Services include assisting with pay and personnel issues, child care, recreational and animal therapy, housing and furnishing needs, financial concerns, internships and education and employment. They focus on assisting families as much as helping the sailor.
Most of the case managers, who handle 15 to 20 cases at a time, are reservists on longer tours of duty; Valdez was the first active-duty nonmedical care manager. Valdez, who said he applied to the program because he had a desire to help people, is in his last year of a two-year tour with Safe Harbor.
Case managers are trained to know how to talk to people, from health professionals to commanding officers to the injured, and how to talk to servicemembers with traumatic brain injury or post-traumatic stress disorder, Valdez said. And they have to be prepared for the harsh questions, like: “Will someone love me?” or “Will anyone talk to me?”
Sometimes, there are no clear answers.
Since he took the job with Safe Harbor and started spending time in hospitals and around wounded troops, Valdez has seen servicemembers who’ve lost wives and friends because of their injuries; family members who try to cash in on benefits; and children who don’t understand and can’t relate to their injured parent.
“You see things you never thought people would do,” he said. “There’s always a dark side to everything.”
The humor, the bond
When Valdez met Ramos, he had been on the job at Safe Harbor for only four months. When he heard the sailor say he wanted an amputation, Valdez knew he had to intervene.
He told Ramos that many who step on an IED don’t get the chance to salvage a limb. He advised against a hasty decision.
“I was saying, ‘Just cut the leg off,’ ” Ramos said. “I know I would have regretted it if I had done it then. I always would have thought, ‘Was that the right decision?’ ”
Added Valdez, “Whatever he decided, I was going to stand by him. You want to make sure they’re doing it for the right reasons. We always say, ‘Wait and do it when you’re sure.’ ”
It was humor that sealed the bond between the men, Valdez said. Ramos, upon his arrival to the hospital, was jokingly hitting on the nurses. Ramos later got a tattoo on his right calf that features a hand pointing to his left leg that says, “I’m with Stumpy.” Valdez said it goes well with the American flag that Ramos fashioned to the prosthetic blade he wears to compete in running events.
Valdez saw a lot of himself in the young corpsman.
“He’s an outgoing person,” Valdez said. “He always wants to achieve. I’m the exact same way. We both look at the bright side of things.”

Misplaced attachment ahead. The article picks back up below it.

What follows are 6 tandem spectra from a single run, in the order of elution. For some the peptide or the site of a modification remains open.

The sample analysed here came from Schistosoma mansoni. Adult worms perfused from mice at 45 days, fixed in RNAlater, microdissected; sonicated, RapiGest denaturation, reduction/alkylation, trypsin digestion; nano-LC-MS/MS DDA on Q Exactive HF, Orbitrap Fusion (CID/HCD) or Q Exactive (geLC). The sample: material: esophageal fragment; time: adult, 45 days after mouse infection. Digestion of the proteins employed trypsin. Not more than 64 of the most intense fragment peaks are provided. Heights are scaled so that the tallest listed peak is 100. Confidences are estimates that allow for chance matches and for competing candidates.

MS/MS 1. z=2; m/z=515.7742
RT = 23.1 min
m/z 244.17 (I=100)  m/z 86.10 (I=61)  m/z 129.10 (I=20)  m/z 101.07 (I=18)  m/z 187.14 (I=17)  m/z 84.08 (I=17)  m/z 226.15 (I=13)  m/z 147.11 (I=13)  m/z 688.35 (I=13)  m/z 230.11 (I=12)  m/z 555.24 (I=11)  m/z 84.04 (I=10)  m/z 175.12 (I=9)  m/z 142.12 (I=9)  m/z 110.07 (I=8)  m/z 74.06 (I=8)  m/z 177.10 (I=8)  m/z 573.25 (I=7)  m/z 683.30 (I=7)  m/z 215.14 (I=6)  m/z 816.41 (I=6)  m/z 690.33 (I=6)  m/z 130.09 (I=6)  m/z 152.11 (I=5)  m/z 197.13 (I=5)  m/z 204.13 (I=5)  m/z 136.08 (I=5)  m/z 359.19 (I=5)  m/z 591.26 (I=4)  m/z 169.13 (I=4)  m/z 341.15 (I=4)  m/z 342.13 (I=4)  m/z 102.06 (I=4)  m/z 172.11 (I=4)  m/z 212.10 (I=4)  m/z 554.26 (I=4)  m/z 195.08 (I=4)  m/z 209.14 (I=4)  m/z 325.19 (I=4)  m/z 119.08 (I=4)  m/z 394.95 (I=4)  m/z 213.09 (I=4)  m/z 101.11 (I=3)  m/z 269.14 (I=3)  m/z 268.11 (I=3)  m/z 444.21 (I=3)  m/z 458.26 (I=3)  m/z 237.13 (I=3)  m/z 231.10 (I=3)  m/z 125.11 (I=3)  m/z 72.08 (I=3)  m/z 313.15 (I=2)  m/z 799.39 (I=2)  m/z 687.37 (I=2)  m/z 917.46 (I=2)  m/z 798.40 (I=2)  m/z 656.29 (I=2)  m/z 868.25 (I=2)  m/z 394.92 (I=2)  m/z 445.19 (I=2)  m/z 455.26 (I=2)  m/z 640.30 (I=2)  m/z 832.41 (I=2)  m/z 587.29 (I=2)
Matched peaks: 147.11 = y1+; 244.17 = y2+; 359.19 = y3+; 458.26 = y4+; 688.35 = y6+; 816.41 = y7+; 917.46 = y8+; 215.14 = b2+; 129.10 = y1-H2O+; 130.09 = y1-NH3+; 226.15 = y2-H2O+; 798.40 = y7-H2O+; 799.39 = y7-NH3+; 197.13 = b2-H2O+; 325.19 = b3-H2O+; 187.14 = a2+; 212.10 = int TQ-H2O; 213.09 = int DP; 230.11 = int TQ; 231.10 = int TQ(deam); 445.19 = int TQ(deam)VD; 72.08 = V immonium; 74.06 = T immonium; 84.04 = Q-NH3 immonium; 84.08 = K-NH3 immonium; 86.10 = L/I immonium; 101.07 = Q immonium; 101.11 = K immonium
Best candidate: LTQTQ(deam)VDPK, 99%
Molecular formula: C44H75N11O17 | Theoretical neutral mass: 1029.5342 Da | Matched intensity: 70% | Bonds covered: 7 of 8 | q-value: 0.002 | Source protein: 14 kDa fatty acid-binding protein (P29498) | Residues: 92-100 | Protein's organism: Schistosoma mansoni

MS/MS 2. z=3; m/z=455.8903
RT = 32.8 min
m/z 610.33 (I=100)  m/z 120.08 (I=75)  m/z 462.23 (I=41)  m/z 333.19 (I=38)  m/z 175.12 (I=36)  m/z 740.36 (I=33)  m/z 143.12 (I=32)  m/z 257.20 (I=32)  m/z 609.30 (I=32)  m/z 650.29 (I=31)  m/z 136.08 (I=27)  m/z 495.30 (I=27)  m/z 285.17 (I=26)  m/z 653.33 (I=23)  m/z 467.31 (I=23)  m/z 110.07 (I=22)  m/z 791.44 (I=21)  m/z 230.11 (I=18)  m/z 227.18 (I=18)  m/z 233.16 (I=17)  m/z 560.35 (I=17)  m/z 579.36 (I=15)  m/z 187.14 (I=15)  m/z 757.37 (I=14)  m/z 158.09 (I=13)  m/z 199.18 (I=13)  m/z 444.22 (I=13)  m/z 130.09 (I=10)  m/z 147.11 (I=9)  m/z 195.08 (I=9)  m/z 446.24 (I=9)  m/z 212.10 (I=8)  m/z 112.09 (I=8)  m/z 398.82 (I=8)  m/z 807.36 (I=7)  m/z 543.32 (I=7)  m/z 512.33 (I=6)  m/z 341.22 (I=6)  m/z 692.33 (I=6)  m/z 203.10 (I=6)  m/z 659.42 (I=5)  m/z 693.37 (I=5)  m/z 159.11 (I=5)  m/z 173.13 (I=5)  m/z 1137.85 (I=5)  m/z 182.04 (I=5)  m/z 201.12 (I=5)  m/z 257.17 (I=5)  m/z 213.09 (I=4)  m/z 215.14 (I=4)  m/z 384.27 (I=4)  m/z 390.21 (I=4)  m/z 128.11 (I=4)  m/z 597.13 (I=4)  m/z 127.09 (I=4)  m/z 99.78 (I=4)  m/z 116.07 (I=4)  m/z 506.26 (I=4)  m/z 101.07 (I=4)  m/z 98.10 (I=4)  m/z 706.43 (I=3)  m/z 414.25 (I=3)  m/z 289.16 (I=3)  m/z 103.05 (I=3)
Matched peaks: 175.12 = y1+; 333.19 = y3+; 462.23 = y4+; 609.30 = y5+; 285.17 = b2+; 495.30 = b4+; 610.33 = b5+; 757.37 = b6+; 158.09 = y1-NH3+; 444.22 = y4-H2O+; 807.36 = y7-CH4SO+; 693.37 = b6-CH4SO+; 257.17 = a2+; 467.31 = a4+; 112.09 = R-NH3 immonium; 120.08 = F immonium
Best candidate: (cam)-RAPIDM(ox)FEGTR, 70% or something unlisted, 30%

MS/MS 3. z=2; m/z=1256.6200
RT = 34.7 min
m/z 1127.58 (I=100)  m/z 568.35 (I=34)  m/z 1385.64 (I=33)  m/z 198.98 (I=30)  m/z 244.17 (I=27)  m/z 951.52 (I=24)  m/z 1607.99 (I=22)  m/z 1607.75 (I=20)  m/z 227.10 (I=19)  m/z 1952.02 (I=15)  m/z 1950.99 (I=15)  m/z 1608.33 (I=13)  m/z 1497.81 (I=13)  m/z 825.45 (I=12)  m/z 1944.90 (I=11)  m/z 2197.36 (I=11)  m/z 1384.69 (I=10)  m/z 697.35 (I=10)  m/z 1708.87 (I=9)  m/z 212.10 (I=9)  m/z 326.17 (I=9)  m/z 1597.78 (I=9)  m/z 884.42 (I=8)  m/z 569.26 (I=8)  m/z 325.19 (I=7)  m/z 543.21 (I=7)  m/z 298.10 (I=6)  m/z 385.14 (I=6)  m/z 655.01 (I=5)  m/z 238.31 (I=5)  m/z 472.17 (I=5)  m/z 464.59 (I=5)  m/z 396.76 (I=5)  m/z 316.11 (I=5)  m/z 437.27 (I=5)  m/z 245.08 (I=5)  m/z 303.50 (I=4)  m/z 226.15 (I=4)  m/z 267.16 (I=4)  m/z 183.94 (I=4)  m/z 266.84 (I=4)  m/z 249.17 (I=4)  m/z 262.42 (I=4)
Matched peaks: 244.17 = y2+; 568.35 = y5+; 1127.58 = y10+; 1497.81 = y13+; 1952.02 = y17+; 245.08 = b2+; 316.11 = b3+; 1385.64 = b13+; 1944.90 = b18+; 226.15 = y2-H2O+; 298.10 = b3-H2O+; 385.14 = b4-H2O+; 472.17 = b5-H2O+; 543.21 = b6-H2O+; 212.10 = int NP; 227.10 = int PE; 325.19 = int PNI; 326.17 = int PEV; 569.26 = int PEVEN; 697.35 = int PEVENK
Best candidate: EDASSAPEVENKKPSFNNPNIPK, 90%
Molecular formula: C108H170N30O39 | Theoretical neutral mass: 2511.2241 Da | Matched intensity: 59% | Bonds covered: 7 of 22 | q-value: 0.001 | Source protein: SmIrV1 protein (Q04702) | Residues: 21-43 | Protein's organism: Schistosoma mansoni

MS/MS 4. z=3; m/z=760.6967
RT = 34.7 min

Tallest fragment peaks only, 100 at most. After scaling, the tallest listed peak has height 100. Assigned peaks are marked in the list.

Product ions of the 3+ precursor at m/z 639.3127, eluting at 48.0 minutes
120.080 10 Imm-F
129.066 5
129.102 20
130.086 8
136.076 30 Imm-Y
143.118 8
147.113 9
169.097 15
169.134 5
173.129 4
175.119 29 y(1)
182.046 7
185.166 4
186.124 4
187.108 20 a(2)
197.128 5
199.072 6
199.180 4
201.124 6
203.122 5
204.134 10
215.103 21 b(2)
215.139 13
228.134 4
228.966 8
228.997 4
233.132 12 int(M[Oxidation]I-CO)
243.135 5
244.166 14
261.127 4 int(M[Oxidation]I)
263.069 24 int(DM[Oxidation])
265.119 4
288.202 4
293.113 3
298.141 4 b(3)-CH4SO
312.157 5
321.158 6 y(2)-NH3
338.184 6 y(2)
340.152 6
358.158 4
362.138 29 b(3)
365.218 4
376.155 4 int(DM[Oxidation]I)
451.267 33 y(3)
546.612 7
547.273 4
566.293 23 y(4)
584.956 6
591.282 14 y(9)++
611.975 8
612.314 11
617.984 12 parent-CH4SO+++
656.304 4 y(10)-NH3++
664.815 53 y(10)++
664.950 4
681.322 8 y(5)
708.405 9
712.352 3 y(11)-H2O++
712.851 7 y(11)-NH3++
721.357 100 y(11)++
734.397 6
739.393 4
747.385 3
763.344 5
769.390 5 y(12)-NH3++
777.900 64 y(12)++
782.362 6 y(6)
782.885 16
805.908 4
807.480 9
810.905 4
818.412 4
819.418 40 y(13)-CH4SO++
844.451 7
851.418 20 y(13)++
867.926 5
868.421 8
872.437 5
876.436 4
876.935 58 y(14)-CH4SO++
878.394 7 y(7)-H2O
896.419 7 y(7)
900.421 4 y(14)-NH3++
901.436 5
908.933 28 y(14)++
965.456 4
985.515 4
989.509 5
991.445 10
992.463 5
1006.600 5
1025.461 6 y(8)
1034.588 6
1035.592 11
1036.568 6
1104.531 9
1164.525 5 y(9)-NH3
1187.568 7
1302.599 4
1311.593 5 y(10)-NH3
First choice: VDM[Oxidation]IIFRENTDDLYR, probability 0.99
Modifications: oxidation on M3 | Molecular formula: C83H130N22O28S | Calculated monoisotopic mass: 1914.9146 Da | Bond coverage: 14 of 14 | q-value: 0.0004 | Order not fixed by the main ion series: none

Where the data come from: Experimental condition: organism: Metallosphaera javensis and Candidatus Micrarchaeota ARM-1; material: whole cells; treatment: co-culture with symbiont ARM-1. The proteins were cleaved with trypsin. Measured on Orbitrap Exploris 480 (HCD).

For Valdez, the hardest part about Ramos’ case was telling him he may not be able to go back to the military. He tried to assure him that transition to civilian life would not be a bad thing.
Ramos was very motivated to return to his active lifestyle and has refused to be defined by his injuries, Valdez said. The officer was with him every step of the way with jokes and encouragement, while making sure his family had a place to stay nearby and was reimbursed for expenses.
“Throughout the year of his recovery, we just made sure that the little things were correct and made sure that he was able to focus on his recovery and not worry about other things, like his pay or awards,” Valdez said.
As Ramos gained more independence, their contact became less frequent. Ramos still stops by the office to see Valdez every now and then.
“We’ve gotten pretty close,” Ramos said of Valdez. “I’m not asking for help now; now I’m boasting or gloating (about accomplishments and progress). I know he loves it.”
“I joke with him, ‘You’re like my son. I’m so proud of you,’ ” Valdez added with a laugh.
About a year after the IED blast, Valdez was at the Warrior Games watching Ramos compete. He won bronze in the men’s 200-meter dash lower-body amputation and mixed 4x100-meter relay open categories. He had never competed in a swimming competition, but won gold in the men’s single-leg amputee 100- and 50-meter freestyle events, and a silver in the men’s single-leg amputee 50-meter backstroke.
Ramos is separating from the military and plans to pursue a career in law enforcement or firefighting. He said he has the same goals as he had before his injury — a home, a family, a career helping people.
But his wounds have added some new goals. He hopes to compete in the Paralympics and trains constantly.
Valdez leaves Safe Harbor in December. He will pass his cases on to his replacement. However, he said the relationships with his sailors will continue.
Ramos said Valdez had a big impact on him as a person.
“If there’s a time when I question myself or feel useless,” Ramos said, “he tells me, ‘This is what you’ve accomplished this year.’ He’s been there the whole time.”
Due to incorrect information provided by the Navy, corpsman Redmond Ramos’ rank was incorrectly reported. Ramos is a 3rd class petty officer. Also, due to a reporting error, the number of battle casualties enrolled in the program was incorrectly reported. Navy Safe Harbor has 212 battle casualties and has assisted another 168.